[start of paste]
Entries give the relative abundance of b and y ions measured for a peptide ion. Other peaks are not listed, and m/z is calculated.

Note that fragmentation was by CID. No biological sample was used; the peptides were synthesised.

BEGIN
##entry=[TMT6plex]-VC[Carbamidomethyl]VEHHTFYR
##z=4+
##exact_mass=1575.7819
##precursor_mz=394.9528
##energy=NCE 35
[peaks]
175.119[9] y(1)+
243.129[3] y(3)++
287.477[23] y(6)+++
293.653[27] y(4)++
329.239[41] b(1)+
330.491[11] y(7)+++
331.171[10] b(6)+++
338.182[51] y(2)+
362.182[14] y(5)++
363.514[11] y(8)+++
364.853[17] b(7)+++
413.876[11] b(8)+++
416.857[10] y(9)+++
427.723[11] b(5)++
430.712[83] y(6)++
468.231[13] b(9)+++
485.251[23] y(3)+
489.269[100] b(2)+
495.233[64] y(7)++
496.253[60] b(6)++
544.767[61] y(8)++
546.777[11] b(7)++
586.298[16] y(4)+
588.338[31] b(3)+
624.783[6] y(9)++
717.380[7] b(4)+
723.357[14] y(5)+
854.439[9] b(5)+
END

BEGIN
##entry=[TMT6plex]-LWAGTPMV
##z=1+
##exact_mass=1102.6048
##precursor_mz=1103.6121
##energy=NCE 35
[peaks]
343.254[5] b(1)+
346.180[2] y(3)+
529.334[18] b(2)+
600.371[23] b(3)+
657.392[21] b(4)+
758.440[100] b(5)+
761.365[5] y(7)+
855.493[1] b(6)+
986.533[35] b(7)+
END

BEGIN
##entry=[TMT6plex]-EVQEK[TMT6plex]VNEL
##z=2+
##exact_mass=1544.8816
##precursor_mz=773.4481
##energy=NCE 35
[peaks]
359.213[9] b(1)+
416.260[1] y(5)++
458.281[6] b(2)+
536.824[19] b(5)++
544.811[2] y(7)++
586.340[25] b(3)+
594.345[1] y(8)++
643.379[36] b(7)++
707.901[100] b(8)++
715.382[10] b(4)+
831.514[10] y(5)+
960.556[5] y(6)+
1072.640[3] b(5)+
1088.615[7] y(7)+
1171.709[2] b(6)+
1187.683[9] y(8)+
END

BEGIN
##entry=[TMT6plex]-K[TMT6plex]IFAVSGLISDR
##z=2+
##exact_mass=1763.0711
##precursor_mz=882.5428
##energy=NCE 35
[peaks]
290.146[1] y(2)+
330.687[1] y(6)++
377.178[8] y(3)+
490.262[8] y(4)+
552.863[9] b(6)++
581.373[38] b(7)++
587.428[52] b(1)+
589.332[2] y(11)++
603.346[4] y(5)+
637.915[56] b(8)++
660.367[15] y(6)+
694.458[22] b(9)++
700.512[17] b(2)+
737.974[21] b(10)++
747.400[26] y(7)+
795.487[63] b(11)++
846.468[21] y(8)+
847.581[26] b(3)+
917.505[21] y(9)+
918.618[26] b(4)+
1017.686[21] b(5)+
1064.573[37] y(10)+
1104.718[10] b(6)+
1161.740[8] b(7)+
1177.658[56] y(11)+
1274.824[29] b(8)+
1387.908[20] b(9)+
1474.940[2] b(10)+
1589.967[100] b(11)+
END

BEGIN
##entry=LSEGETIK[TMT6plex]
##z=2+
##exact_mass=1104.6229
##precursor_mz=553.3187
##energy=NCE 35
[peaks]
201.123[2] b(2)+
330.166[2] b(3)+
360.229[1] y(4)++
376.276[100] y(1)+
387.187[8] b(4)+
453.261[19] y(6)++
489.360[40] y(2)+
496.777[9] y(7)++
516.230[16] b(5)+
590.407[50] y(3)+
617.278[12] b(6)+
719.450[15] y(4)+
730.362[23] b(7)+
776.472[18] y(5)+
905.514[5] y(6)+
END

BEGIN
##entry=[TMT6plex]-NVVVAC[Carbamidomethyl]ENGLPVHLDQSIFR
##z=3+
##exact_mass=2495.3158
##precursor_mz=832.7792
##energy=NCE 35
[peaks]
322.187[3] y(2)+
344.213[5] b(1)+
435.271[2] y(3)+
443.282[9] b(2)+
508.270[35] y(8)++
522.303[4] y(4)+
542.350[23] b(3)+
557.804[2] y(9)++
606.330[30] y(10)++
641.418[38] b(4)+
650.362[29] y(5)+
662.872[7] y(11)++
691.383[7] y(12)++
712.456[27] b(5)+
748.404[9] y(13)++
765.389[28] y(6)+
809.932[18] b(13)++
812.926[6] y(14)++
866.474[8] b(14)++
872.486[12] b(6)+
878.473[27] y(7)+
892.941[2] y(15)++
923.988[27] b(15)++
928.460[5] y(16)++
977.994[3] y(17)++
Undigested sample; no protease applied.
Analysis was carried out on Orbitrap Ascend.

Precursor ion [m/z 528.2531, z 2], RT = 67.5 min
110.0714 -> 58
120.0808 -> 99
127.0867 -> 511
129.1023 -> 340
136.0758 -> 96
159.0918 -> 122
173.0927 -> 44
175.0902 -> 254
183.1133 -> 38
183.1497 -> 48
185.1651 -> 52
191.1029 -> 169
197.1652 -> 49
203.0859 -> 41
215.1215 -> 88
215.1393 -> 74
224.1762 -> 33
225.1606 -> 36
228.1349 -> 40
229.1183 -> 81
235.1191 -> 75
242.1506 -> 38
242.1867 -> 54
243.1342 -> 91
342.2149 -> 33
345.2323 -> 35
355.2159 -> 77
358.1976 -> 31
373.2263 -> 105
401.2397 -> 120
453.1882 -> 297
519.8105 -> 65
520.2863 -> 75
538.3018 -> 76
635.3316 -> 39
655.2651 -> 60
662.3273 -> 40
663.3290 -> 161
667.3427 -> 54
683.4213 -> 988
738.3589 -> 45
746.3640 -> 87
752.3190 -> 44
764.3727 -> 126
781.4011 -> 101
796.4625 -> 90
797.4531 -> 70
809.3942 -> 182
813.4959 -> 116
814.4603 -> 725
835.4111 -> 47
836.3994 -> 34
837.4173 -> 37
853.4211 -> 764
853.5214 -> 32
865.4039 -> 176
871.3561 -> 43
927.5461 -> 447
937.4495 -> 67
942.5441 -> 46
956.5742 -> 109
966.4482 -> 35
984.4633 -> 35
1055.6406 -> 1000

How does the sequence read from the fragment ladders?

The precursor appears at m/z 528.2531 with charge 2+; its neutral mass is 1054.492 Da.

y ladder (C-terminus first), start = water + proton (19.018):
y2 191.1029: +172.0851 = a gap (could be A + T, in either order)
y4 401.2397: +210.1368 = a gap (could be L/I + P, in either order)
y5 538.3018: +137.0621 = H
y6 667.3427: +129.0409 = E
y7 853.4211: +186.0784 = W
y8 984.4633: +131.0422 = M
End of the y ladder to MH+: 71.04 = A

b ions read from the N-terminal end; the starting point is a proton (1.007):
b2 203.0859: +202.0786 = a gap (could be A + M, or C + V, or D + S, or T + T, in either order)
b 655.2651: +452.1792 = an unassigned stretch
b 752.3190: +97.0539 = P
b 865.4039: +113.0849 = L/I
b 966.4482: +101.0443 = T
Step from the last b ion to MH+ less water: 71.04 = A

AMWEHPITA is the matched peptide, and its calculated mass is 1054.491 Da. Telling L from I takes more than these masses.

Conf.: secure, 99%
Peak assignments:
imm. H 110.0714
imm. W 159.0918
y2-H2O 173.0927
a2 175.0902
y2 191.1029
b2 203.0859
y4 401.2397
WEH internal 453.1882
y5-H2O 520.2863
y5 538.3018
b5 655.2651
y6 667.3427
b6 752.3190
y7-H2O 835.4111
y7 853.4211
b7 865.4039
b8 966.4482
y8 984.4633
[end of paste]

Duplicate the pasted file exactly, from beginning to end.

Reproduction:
Entries give the relative abundance of b and y ions measured for a peptide ion. Other peaks are not listed, and m/z is calculated.

Note that fragmentation was by CID. No biological sample was used; the peptides were synthesised.

BEGIN
##entry=[TMT6plex]-VC[Carbamidomethyl]VEHHTFYR
##z=4+
##exact_mass=1575.7819
##precursor_mz=394.9528
##energy=NCE 35
[peaks]
175.119[9] y(1)+
243.129[3] y(3)++
287.477[23] y(6)+++
293.653[27] y(4)++
329.239[41] b(1)+
330.491[11] y(7)+++
331.171[10] b(6)+++
338.182[51] y(2)+
362.182[14] y(5)++
363.514[11] y(8)+++
364.853[17] b(7)+++
413.876[11] b(8)+++
416.857[10] y(9)+++
427.723[11] b(5)++
430.712[83] y(6)++
468.231[13] b(9)+++
485.251[23] y(3)+
489.269[100] b(2)+
495.233[64] y(7)++
496.253[60] b(6)++
544.767[61] y(8)++
546.777[11] b(7)++
586.298[16] y(4)+
588.338[31] b(3)+
624.783[6] y(9)++
717.380[7] b(4)+
723.357[14] y(5)+
854.439[9] b(5)+
END

BEGIN
##entry=[TMT6plex]-LWAGTPMV
##z=1+
##exact_mass=1102.6048
##precursor_mz=1103.6121
##energy=NCE 35
[peaks]
343.254[5] b(1)+
346.180[2] y(3)+
529.334[18] b(2)+
600.371[23] b(3)+
657.392[21] b(4)+
758.440[100] b(5)+
761.365[5] y(7)+
855.493[1] b(6)+
986.533[35] b(7)+
END

BEGIN
##entry=[TMT6plex]-EVQEK[TMT6plex]VNEL
##z=2+
##exact_mass=1544.8816
##precursor_mz=773.4481
##energy=NCE 35
[peaks]
359.213[9] b(1)+
416.260[1] y(5)++
458.281[6] b(2)+
536.824[19] b(5)++
544.811[2] y(7)++
586.340[25] b(3)+
594.345[1] y(8)++
643.379[36] b(7)++
707.901[100] b(8)++
715.382[10] b(4)+
831.514[10] y(5)+
960.556[5] y(6)+
1072.640[3] b(5)+
1088.615[7] y(7)+
1171.709[2] b(6)+
1187.683[9] y(8)+
END

BEGIN
##entry=[TMT6plex]-K[TMT6plex]IFAVSGLISDR
##z=2+
##exact_mass=1763.0711
##precursor_mz=882.5428
##energy=NCE 35
[peaks]
290.146[1] y(2)+
330.687[1] y(6)++
377.178[8] y(3)+
490.262[8] y(4)+
552.863[9] b(6)++
581.373[38] b(7)++
587.428[52] b(1)+
589.332[2] y(11)++
603.346[4] y(5)+
637.915[56] b(8)++
660.367[15] y(6)+
694.458[22] b(9)++
700.512[17] b(2)+
737.974[21] b(10)++
747.400[26] y(7)+
795.487[63] b(11)++
846.468[21] y(8)+
847.581[26] b(3)+
917.505[21] y(9)+
918.618[26] b(4)+
1017.686[21] b(5)+
1064.573[37] y(10)+
1104.718[10] b(6)+
1161.740[8] b(7)+
1177.658[56] y(11)+
1274.824[29] b(8)+
1387.908[20] b(9)+
1474.940[2] b(10)+
1589.967[100] b(11)+
END

BEGIN
##entry=LSEGETIK[TMT6plex]
##z=2+
##exact_mass=1104.6229
##precursor_mz=553.3187
##energy=NCE 35
[peaks]
201.123[2] b(2)+
330.166[2] b(3)+
360.229[1] y(4)++
376.276[100] y(1)+
387.187[8] b(4)+
453.261[19] y(6)++
489.360[40] y(2)+
496.777[9] y(7)++
516.230[16] b(5)+
590.407[50] y(3)+
617.278[12] b(6)+
719.450[15] y(4)+
730.362[23] b(7)+
776.472[18] y(5)+
905.514[5] y(6)+
END

BEGIN
##entry=[TMT6plex]-NVVVAC[Carbamidomethyl]ENGLPVHLDQSIFR
##z=3+
##exact_mass=2495.3158
##precursor_mz=832.7792
##energy=NCE 35
[peaks]
322.187[3] y(2)+
344.213[5] b(1)+
435.271[2] y(3)+
443.282[9] b(2)+
508.270[35] y(8)++
522.303[4] y(4)+
542.350[23] b(3)+
557.804[2] y(9)++
606.330[30] y(10)++
641.418[38] b(4)+
650.362[29] y(5)+
662.872[7] y(11)++
691.383[7] y(12)++
712.456[27] b(5)+
748.404[9] y(13)++
765.389[28] y(6)+
809.932[18] b(13)++
812.926[6] y(14)++
866.474[8] b(14)++
872.486[12] b(6)+
878.473[27] y(7)+
892.941[2] y(15)++
923.988[27] b(15)++
928.460[5] y(16)++
977.994[3] y(17)++
Undigested sample; no protease applied.
Analysis was carried out on Orbitrap Ascend.

Precursor ion [m/z 528.2531, z 2], RT = 67.5 min
110.0714 -> 58
120.0808 -> 99
127.0867 -> 511
129.1023 -> 340
136.0758 -> 96
159.0918 -> 122
173.0927 -> 44
175.0902 -> 254
183.1133 -> 38
183.1497 -> 48
185.1651 -> 52
191.1029 -> 169
197.1652 -> 49
203.0859 -> 41
215.1215 -> 88
215.1393 -> 74
224.1762 -> 33
225.1606 -> 36
228.1349 -> 40
229.1183 -> 81
235.1191 -> 75
242.1506 -> 38
242.1867 -> 54
243.1342 -> 91
342.2149 -> 33
345.2323 -> 35
355.2159 -> 77
358.1976 -> 31
373.2263 -> 105
401.2397 -> 120
453.1882 -> 297
519.8105 -> 65
520.2863 -> 75
538.3018 -> 76
635.3316 -> 39
655.2651 -> 60
662.3273 -> 40
663.3290 -> 161
667.3427 -> 54
683.4213 -> 988
738.3589 -> 45
746.3640 -> 87
752.3190 -> 44
764.3727 -> 126
781.4011 -> 101
796.4625 -> 90
797.4531 -> 70
809.3942 -> 182
813.4959 -> 116
814.4603 -> 725
835.4111 -> 47
836.3994 -> 34
837.4173 -> 37
853.4211 -> 764
853.5214 -> 32
865.4039 -> 176
871.3561 -> 43
927.5461 -> 447
937.4495 -> 67
942.5441 -> 46
956.5742 -> 109
966.4482 -> 35
984.4633 -> 35
1055.6406 -> 1000

How does the sequence read from the fragment ladders?

The precursor appears at m/z 528.2531 with charge 2+; its neutral mass is 1054.492 Da.

y ladder (C-terminus first), start = water + proton (19.018):
y2 191.1029: +172.0851 = a gap (could be A + T, in either order)
y4 401.2397: +210.1368 = a gap (could be L/I + P, in either order)
y5 538.3018: +137.0621 = H
y6 667.3427: +129.0409 = E
y7 853.4211: +186.0784 = W
y8 984.4633: +131.0422 = M
End of the y ladder to MH+: 71.04 = A

b ions read from the N-terminal end; the starting point is a proton (1.007):
b2 203.0859: +202.0786 = a gap (could be A + M, or C + V, or D + S, or T + T, in either order)
b 655.2651: +452.1792 = an unassigned stretch
b 752.3190: +97.0539 = P
b 865.4039: +113.0849 = L/I
b 966.4482: +101.0443 = T
Step from the last b ion to MH+ less water: 71.04 = A

AMWEHPITA is the matched peptide, and its calculated mass is 1054.491 Da. Telling L from I takes more than these masses.

Conf.: secure, 99%
Peak assignments:
imm. H 110.0714
imm. W 159.0918
y2-H2O 173.0927
a2 175.0902
y2 191.1029
b2 203.0859
y4 401.2397
WEH internal 453.1882
y5-H2O 520.2863
y5 538.3018
b5 655.2651
y6 667.3427
b6 752.3190
y7-H2O 835.4111
y7 853.4211
b7 865.4039
b8 966.4482
y8 984.4633